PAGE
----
Everyone Has a Voice!: Listening, Empowerment, Confrontation, Healing
Every One Has a Voice!:
Listening, Empowerment, Confrontation, Healing
The 25th annual summer conference of The Assembly for Expanded Perspectives on Learning
of the National Council of Teachers of English (www.aepl.org)
June 20-23, 2019, YMCA of the Rockies, Estes Park, CO
If we really want to change things…, it’s going to start at the grassroots level,
and with our [youth]. –Barack Obama, 1995
Democracy will come into its own
[--}for democracy is a name for a life of free and enriching communion[--]…
when free social inquiry is indissolubly wedded to the art of full and moving communication.
--John Dewey, 1927
Perhaps the times we are now living through will at some point come to be known as The Age of Donald Trump and #MeToo! With the former comfortably in the past. And the latter the permanent democratic norm. Historically exemplified by the plethora of voices—prominent among them students and teachers—now speaking out, in these very times, for the healing of the plethora of abuses brought about by our longstanding submission to unjust, dehumanizing, and unnatural hierarchies of many kinds. Through whose voices the motto “We are the one ones we’ve been waiting for” will have become not just a one-time inducement to vote, but an everlasting call for all to live in truth.
This is the vision inspiring the 25th Annual Summer Conference of the NCTE Assembly for Expanded Perspectives on Learning—a vision that will be greatly, and directly, amplified by the presence there with us of the voices of you and your students!
(We are also seeking funding to bring students and teachers from Parkland, Florida)
Carol Gilligan, of Harvard and NYU, has been a powerful public voice for the power of democratic voice since the 1980s, with the publication of her landmark In a Different Voice. And it was her comment that “a democracy is not just a place where everyone has a vote, but where everyone has a voice”—at our 2003 conference “Building a Culture of Listening in Our Institutions of Learning”—that inspired this year’s theme. Her brand new book (with David A.J. Richards, a prospective conference speaker once we have sufficient enrollment/donations) Darkness Now Visible: Patriarchy’s Resurgence and Feminist Resistanceis of breathtaking timeliness and importance. Its message has been summed up by Gloria Steinem: “It is the sleight-of-hand of every unjust system to become the rule, and to make everyone else the exception. [This book] end[s] the idea that patriarchy represents everybody, and show[s] that feminism turns patriarchy into democracy. [It is] a prescription for tearing down Trumpian walls…[by] seeing each other as unique and equal.”
Hepzibah Roskelly and Kate Ronald, of UNC Greensboro and Miami University of Ohio, are perhaps the most prominent feminist voices in NCTE, our sponsoring organization.
Vajra Watson, Director of Research and Policy for Equity at UC, Davis, has fostered and empowered the vibrant voices of 5000 youth through the Sacramento Area Youth Speak (SAYS)program. She has been a member of the AEPL board since 2016.
Questions and Topic Areas for Proposals (though let your own voice be your main guide)
What are the ideas and practices in your classroom that, in the words of Mary Rose O’Reilley “listen [people] into existence”? That help them know that their voices and stories are meaningful and resonantly empowering to others, and need to be heard in both intimate and public spaces?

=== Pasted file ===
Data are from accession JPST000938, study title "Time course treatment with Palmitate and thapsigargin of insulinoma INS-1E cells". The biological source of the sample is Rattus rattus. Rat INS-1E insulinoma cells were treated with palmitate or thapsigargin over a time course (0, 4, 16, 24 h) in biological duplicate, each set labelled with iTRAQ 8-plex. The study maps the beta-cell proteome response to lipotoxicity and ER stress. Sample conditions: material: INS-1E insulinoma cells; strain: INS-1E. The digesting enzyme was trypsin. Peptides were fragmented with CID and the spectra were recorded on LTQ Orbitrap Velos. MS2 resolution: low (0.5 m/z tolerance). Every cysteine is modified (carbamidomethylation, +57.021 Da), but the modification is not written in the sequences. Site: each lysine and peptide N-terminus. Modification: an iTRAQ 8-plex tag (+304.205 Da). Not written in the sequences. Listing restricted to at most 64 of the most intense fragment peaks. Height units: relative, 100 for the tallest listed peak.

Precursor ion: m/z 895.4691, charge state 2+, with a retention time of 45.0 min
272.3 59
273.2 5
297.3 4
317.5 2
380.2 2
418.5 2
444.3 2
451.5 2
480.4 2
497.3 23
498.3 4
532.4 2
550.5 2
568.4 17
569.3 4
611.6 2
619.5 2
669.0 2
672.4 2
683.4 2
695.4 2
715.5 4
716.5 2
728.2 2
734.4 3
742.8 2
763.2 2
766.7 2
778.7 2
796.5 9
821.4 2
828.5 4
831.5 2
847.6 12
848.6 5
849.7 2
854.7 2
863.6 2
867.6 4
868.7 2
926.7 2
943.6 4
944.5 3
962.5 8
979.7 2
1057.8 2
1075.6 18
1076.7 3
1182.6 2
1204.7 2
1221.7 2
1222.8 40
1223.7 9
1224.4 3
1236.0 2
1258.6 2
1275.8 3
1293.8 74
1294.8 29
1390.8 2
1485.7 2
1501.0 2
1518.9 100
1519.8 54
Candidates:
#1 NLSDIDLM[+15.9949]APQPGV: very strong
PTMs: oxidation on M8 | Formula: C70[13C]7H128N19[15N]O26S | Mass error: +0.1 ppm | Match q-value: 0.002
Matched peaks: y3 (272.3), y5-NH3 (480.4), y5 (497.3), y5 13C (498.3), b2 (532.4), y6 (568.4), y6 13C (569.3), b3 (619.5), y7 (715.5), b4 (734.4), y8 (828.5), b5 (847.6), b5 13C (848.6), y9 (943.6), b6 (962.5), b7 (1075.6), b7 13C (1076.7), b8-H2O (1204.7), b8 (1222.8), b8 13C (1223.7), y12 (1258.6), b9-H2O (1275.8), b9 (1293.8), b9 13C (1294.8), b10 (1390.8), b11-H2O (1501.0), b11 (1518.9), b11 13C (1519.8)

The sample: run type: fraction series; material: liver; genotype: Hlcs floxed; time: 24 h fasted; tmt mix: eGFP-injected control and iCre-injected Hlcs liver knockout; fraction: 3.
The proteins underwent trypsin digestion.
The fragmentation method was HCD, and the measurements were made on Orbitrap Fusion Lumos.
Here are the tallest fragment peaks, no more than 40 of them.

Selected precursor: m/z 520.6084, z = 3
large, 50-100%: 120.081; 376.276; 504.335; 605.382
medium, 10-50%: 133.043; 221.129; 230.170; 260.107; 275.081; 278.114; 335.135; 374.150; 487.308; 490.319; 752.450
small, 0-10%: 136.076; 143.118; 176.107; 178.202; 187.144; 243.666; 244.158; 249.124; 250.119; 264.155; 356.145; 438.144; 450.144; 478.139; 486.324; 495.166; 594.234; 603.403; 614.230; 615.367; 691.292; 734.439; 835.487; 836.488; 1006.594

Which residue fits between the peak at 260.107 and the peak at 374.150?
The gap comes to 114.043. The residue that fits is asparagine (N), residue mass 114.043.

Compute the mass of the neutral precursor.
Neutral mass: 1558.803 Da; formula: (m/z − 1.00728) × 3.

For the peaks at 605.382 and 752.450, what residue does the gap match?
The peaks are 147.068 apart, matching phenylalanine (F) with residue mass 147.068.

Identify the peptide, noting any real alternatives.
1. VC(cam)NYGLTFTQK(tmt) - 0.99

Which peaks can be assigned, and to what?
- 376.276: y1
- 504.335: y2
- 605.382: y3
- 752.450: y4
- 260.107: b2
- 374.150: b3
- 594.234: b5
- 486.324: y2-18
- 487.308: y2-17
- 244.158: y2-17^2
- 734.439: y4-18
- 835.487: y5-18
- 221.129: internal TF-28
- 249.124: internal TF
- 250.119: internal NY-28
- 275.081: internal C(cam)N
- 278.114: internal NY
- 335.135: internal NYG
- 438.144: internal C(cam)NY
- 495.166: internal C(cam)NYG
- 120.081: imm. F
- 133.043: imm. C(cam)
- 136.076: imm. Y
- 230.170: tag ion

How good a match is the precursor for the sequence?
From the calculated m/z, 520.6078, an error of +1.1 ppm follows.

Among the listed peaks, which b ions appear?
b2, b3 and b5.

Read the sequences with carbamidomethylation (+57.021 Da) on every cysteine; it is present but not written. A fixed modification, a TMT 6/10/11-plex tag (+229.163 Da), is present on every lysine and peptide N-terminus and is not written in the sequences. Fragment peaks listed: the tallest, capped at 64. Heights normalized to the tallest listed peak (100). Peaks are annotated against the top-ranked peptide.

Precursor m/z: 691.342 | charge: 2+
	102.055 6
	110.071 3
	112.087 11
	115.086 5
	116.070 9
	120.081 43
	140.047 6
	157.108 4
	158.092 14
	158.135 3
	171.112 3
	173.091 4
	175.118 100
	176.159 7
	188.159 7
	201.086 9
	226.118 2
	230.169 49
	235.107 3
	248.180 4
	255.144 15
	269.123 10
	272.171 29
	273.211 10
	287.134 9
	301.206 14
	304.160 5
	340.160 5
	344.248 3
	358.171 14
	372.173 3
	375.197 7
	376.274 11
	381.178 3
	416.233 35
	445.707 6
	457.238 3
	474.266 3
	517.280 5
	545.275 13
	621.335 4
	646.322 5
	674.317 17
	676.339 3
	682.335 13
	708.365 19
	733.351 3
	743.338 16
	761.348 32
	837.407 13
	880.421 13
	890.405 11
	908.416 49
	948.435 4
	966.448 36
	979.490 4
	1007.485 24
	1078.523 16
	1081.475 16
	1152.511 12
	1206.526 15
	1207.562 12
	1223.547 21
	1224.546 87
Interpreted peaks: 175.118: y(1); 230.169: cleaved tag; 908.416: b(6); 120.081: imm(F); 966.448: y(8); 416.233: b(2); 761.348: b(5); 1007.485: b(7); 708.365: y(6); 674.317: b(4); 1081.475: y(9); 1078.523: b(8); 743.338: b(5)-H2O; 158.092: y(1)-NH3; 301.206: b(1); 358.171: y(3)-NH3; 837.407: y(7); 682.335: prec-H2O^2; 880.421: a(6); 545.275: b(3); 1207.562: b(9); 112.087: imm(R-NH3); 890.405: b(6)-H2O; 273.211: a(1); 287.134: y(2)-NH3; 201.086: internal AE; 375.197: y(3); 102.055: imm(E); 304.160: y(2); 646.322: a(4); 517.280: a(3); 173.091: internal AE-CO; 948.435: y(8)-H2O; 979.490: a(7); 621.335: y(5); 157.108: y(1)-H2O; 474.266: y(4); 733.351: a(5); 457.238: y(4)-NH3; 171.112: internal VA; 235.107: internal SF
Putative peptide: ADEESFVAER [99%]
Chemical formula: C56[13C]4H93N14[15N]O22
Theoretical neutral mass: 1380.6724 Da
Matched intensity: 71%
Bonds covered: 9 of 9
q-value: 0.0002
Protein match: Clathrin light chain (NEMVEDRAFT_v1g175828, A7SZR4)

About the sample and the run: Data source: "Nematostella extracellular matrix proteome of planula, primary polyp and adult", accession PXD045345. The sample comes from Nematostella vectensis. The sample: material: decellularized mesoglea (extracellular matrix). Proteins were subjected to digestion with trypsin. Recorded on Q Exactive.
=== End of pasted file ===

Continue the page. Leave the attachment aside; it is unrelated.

How have they learned to use those voices to speak personally storied truth to power in both small and large ways? And how have new possibilities for healing and transformative change in our collective stories, writ large or small, been brought about through their—and your—speaking out? (We use the word “possibilities” here because we know that many of the stories you will share will likely involve the witnessing of the many tragedies and martyrdoms that are so often required to impel us to compassionate change.)
What are the various ways that prevailing educational practices make the hidden claim “I am your voice” that has been blatantly asserted by our current president? And how can we broadly institute educational practices that will educe the great chorus of voices that constitutes authentic democracy?
Proposal topic suggestions:
Making marginalized lives and voices matter
Making humanity and the humanities matter
Making nature and biodiversity matter
Feminisms and new understandings of manhood
Diverse community building
Empathy and compassion, including “speaking truth to power with love” (Cornel West),
and for the concealed inner pain of oppressors
Speaking and public speechmaking through embodied voice
Public discourse in the writing classroom and elsewhere
Truth and reconciliation: Confession and forgiveness
Practices of nonviolence
Understandings of the psychology of violence and its prevention
Specific readings: works of literature and theory
Important thinkers and role models
Activism—online and in person
Personally encountering meaningful history
To propose: Send an abstract of up to 250 words for a 75-minute interactive workshop (preferred format), making sure to include descriptions of the activities in which you will involve participants; or a 20-30 minute talk or short teaching demo, to EveryOneHasaVoiceAEPL2019@gmail.com by December 1 for early consideration, January 15 for regular consideration. Proposals submitted after January 15 will be considered if room remains on the program.
Registration: $195 until January 6, 2019; $270 January 7-April 15, 2019; $350 after April 15; discounts for students, adjuncts, and retirees and for multiple attendees from the same organization. Registration available mid-September at www.aepl.org. Refund policy, and lodging and membership info on website mid-September.